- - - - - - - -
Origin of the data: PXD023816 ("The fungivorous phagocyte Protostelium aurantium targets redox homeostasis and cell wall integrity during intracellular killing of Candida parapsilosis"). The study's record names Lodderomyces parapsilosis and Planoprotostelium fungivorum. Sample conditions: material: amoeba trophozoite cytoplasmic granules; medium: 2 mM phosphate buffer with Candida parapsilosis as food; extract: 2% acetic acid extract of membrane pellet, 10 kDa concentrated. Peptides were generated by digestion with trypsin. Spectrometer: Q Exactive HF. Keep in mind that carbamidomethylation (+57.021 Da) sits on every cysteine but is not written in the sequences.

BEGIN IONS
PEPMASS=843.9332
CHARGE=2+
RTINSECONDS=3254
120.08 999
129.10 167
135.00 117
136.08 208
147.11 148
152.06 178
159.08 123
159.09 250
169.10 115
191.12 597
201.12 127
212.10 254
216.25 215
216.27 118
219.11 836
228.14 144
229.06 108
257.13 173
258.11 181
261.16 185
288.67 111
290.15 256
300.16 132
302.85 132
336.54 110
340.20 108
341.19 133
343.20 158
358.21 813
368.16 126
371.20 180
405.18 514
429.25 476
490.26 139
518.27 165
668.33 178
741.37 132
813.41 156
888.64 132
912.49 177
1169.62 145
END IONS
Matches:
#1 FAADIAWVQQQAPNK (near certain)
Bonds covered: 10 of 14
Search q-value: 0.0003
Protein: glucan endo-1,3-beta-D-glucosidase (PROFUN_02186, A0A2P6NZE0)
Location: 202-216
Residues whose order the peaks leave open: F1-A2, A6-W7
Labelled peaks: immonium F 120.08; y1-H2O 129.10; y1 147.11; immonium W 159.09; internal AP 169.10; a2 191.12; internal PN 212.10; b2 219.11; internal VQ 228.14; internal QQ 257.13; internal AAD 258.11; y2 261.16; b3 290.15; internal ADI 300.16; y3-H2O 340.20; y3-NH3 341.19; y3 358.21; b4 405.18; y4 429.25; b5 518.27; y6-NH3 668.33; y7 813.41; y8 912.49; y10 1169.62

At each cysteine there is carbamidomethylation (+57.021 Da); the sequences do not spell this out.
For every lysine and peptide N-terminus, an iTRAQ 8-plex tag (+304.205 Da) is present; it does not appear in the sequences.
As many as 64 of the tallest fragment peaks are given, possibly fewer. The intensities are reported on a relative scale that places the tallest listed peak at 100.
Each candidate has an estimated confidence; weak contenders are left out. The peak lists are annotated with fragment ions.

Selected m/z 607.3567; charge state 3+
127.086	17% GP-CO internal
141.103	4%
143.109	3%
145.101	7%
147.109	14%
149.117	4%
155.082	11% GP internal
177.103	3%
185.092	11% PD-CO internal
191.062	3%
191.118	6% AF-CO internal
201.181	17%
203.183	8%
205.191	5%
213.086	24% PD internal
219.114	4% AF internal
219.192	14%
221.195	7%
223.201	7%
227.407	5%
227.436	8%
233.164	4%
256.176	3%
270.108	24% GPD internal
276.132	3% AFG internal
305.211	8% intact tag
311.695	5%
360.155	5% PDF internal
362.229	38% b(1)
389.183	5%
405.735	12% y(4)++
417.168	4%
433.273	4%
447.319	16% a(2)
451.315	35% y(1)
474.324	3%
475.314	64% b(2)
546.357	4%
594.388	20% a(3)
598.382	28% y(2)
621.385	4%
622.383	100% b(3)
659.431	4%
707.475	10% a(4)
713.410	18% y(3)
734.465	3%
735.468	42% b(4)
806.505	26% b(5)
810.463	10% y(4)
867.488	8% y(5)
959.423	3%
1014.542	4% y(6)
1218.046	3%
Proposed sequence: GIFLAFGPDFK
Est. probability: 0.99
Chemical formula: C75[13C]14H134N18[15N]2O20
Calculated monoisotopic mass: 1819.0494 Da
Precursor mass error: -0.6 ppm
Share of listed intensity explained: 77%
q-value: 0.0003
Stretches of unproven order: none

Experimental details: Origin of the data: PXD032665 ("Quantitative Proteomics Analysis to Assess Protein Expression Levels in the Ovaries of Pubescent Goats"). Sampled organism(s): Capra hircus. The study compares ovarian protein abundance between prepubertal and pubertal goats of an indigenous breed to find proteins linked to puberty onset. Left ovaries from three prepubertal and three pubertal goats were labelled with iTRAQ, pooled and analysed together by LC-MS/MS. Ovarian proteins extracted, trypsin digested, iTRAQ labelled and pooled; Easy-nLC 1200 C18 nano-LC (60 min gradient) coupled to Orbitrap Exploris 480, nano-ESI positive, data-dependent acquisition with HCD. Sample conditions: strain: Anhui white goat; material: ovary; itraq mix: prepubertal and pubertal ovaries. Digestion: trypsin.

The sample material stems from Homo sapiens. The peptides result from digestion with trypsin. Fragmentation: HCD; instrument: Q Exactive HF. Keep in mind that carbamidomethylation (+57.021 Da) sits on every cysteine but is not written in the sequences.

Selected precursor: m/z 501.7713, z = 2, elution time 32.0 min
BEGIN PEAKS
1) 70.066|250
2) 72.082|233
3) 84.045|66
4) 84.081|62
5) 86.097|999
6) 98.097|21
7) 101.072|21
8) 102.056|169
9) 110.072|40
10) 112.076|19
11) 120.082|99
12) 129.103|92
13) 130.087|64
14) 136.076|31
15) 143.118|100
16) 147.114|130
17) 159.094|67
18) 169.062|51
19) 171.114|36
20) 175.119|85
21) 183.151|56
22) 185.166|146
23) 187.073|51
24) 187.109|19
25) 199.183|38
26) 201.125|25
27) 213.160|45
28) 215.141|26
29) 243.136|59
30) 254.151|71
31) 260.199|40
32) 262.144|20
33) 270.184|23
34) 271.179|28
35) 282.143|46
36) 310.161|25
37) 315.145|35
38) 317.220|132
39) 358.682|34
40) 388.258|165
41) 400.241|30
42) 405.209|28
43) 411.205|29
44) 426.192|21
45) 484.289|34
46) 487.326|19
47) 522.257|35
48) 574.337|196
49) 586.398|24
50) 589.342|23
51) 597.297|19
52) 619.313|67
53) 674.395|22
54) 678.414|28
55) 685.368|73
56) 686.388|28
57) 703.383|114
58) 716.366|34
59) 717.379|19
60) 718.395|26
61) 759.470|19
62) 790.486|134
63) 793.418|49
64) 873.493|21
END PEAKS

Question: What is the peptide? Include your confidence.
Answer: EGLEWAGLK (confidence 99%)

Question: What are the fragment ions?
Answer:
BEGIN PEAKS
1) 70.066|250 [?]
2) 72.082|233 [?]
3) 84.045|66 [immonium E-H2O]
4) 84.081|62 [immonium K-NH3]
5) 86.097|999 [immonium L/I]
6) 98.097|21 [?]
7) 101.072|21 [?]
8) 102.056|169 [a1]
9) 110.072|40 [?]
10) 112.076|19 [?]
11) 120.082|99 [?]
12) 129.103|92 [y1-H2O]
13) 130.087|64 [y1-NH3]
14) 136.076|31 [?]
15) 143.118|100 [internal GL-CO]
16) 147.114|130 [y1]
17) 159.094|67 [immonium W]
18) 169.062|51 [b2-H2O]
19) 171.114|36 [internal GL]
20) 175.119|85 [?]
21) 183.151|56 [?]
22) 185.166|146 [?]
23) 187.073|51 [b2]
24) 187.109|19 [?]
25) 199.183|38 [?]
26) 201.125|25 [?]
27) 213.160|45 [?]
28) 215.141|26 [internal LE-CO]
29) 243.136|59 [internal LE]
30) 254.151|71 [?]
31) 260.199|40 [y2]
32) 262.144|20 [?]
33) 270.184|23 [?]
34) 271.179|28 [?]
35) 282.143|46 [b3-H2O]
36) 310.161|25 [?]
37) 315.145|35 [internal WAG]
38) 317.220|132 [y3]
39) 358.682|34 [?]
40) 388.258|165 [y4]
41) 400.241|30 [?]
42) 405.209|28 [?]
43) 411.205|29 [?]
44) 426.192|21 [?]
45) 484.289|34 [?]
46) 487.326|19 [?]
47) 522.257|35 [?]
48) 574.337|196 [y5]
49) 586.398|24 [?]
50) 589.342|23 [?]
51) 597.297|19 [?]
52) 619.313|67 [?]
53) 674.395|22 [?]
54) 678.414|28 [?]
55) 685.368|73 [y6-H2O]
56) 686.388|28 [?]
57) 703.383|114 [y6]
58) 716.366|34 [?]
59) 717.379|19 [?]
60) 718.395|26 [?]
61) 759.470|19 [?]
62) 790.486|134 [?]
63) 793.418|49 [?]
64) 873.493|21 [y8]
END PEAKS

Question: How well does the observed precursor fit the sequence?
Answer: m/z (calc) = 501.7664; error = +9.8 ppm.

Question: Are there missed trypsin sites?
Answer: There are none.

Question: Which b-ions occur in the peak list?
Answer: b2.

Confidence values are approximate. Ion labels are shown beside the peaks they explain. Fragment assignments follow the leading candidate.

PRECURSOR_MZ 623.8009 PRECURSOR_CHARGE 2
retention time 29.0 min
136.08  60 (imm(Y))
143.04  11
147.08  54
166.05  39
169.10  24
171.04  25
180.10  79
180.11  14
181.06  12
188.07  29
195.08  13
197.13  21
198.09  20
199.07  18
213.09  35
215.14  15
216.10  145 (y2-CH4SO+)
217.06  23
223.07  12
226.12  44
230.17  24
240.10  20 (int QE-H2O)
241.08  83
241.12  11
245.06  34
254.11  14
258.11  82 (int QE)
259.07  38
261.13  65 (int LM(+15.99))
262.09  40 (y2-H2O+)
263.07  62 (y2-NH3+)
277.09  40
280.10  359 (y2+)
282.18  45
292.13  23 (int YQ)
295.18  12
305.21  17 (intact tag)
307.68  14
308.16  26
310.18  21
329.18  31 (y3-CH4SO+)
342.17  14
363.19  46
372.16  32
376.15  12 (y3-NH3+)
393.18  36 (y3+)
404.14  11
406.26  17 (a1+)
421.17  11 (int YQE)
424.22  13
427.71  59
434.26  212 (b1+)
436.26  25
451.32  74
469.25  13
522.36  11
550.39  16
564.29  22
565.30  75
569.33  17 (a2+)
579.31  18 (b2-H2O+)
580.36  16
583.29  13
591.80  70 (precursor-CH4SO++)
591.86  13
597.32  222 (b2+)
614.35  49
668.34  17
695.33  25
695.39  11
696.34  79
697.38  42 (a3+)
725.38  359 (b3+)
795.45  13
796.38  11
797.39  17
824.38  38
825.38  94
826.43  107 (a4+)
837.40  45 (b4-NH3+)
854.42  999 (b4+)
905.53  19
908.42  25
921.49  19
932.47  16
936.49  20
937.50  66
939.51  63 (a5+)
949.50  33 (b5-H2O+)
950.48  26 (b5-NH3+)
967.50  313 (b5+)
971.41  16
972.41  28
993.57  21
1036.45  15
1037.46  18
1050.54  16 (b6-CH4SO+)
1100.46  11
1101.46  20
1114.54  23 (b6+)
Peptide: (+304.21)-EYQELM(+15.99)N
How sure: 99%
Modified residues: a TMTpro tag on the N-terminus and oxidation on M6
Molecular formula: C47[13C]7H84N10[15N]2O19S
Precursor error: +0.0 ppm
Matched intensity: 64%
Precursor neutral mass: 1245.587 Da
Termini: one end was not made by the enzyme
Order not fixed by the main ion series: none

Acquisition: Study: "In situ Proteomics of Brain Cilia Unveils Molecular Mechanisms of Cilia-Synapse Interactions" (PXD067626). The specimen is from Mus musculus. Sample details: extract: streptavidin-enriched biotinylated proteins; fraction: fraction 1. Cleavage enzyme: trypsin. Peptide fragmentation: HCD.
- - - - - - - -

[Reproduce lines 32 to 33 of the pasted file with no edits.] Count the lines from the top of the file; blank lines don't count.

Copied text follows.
341.19 133
343.20 158